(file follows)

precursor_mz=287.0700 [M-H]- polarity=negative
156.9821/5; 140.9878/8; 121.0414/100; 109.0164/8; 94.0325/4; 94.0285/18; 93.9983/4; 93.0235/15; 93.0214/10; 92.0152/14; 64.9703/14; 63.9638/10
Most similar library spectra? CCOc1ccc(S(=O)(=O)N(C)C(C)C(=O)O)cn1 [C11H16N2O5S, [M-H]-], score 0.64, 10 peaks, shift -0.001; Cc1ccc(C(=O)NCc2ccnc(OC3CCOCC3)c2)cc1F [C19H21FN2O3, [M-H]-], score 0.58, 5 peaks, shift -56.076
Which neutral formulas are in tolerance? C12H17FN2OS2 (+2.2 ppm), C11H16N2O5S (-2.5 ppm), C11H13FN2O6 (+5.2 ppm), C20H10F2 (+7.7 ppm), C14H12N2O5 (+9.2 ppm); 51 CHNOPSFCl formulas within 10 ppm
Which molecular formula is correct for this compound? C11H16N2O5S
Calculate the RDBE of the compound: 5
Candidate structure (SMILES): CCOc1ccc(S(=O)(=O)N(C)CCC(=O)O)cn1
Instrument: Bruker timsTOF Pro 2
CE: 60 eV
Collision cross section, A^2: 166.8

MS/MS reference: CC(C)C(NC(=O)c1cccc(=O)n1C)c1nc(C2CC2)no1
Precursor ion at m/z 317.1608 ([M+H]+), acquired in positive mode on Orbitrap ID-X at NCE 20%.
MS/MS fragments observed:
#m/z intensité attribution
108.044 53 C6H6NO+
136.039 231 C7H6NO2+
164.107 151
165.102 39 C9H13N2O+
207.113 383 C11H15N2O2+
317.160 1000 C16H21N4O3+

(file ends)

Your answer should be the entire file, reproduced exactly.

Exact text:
precursor_mz=287.0700 [M-H]- polarity=negative
156.9821/5; 140.9878/8; 121.0414/100; 109.0164/8; 94.0325/4; 94.0285/18; 93.9983/4; 93.0235/15; 93.0214/10; 92.0152/14; 64.9703/14; 63.9638/10
Most similar library spectra? CCOc1ccc(S(=O)(=O)N(C)C(C)C(=O)O)cn1 [C11H16N2O5S, [M-H]-], score 0.64, 10 peaks, shift -0.001; Cc1ccc(C(=O)NCc2ccnc(OC3CCOCC3)c2)cc1F [C19H21FN2O3, [M-H]-], score 0.58, 5 peaks, shift -56.076
Which neutral formulas are in tolerance? C12H17FN2OS2 (+2.2 ppm), C11H16N2O5S (-2.5 ppm), C11H13FN2O6 (+5.2 ppm), C20H10F2 (+7.7 ppm), C14H12N2O5 (+9.2 ppm); 51 CHNOPSFCl formulas within 10 ppm
Which molecular formula is correct for this compound? C11H16N2O5S
Calculate the RDBE of the compound: 5
Candidate structure (SMILES): CCOc1ccc(S(=O)(=O)N(C)CCC(=O)O)cn1
Instrument: Bruker timsTOF Pro 2
CE: 60 eV
Collision cross section, A^2: 166.8

MS/MS reference: CC(C)C(NC(=O)c1cccc(=O)n1C)c1nc(C2CC2)no1
Precursor ion at m/z 317.1608 ([M+H]+), acquired in positive mode on Orbitrap ID-X at NCE 20%.
MS/MS fragments observed:
#m/z intensité attribution
108.044 53 C6H6NO+
136.039 231 C7H6NO2+
164.107 151
165.102 39 C9H13N2O+
207.113 383 C11H15N2O2+
317.160 1000 C16H21N4O3+